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Review: The Karate Kid, Predators, My One and Only & Knight and Day

By December 30, 2010No Comments

The Karate Kid posterThe first thing to know about The Karate Kid is that there is no kar­ate in it. This remake of the eighties favour­ite sends twelve-year-old hero Jaden Smith to China where they hurt people with kung fu instead. It was ori­gin­ally going to be called The Kung Fu Kid until someone in mar­ket­ing real­ised cer­tain syn­er­gist­ic oppor­tun­it­ies might be missed by the less cred­u­lous tar­get mar­ket. So there we are.

I have mixed feel­ings about this film. I have no great love for the ori­gin­al (des­pite ador­ing my occa­sion­al nick­name “Daniel-san”) so am not much bothered about the updat­ing. Director Harald Zwart man­aged to get my pulse going a bit faster than nor­mal, which doesn’t hap­pen very often these days, and there are some nice scenes that take advant­age of some inter­est­ing Chinese loc­a­tions. But this is basic­ally a pre-teen Rocky with some pretty real­ist­ic smacks and I’m a little uncom­fort­able about that.

Smith plays young Dre, plucked from his nat­ive Detroit by his moth­er (Taraji P. Henson) who has been trans­ferred to Beijing for work. He’s sour and surly, of course, as they tend to be at that age, but things get worse when he meets the neigh­bor­hood bul­lies who pro­ceed to make his life hell. Luckily, the lonely build­ing super­visor (a hag­gard Jackie Chan) takes him under his wing and gives him a chance to take his revenge at the big kung fu championships.

If it turns out that young Smith can sing too, he may well become the biggest star the world has ever seen – he’s got everything else – and I look for­ward to see­ing his career devel­op. Sadly, though, The Karate Kid is a film that tells young people that they can solve their prob­lems using viol­ence and I just can’t get behind that. (Sidebar: one of the young people sit­ting behind me at the Karate Kid screen­ing had nev­er heard of Jaden’s dad, Will Smith. How fra­gile is fame.)

Predators posterWhen one is con­fron­ted by giant, invis­ible, green-blooded, sad­ist­ic ali­ens of course, viol­ence is a much more reas­on­able response so it’s lucky that the né’er-do-wells and miscre­ants in Predators have some skills in that area. A bunch of hood­lums, mer­cen­ar­ies and assor­ted mean­ies are plucked from Earth, doped, then para­chuted in to the sur­face of a jungle plan­et where they are hunted by the afore-mentioned Predators for sport.

Adrien Brody is the alpha-of-alpha male who works out what’s going on, but even he is power­less against these brutes until he gets some help from Laurence Fishburne – the mys­ter­i­ous sole sur­viv­or of a pre­vi­ous hunt­ing expedition.

Respectably true to its own intern­al logic and inten­tions, Predators does a decent job of re-booting what had become a ridicu­lous fran­chise but the dread­locked ant­ag­on­ists them­selves are a lot less scary the more you see of them.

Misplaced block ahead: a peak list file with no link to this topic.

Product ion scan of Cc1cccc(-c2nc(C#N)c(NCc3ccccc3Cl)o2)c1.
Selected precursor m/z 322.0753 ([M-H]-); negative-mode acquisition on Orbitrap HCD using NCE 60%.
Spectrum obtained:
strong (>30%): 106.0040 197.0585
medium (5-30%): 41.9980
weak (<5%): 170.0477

My One and Only posterDestined for undeserving art­house obli­vi­on because of the Film Festival is a sweet little coming-of-age story called My One and Only, which turns out to be about the fam­ously tanned Hollywood star George Hamilton. When his moth­er (Renée Zellweger) dis­cov­ers his dance band lead­er fath­er (Kevin Bacon) in flag­rante with a show­girl she impetu­ously, but jus­ti­fi­ably, emp­ties the bank, buys a car and takes her two sons on a cross-country odys­sey to find a new husband.

English dir­ect­or Richard Loncraine achieves the mira­cu­lous and man­ages to wind Zellweger down to a bear­able level and there are good per­form­ances too from a sup­port­ing cast that includes TV stal­warts Chris Noth (SATC’s Mr Big), Eric McCormack (“Will & Grace”) and Steven Weber (“Wings” and “Studio 60”).

Knight and Day posterThere was a time when James Mangold was going to be that rare thing these days – a Hollywood auteur. Films like Heavy (1995), the great Cop Land (1996) and Girl, Interrupted (1999) signaled that rare thing these days – a per­son­al vis­ion. His latest film though, Knight and Day, is the very defin­i­tion of hack­ery – a giant budget, high concept, star vehicle in which every dis­tin­guish­ing factor is pol­ished by focus groups, stu­dio execs and the star’s “people” until noth­ing inter­est­ing remains.

Cameron Diaz is an ordin­ary cit­izen (a rebuild­er of clas­sic cars in fact) who bumps into hand­some Tom Cruise on a flight that he is about to hijack. Some heavy-handed flirt­ing ensues, fol­lowed by a noisy plane crash that kills every­one on board except these two. Cruise turns out to be a G‑man with a macguffin that some bad guys want and now Diaz is stuck in the middle, dodging the digit­al bul­lets and bombs.

Despite the glam­or­ous loc­a­tions (Boston, Seville, Salzburg and some kind of desert island), the dodgy CGI rear-projection means that Cruise prob­ably nev­er left the Hollywood back­lot and he cer­tainly doesn’t appear to have taken his eyes off the paycheck at any stage.

Printed in Wellington’s Capital Times on Wednesday 21 July, 2010.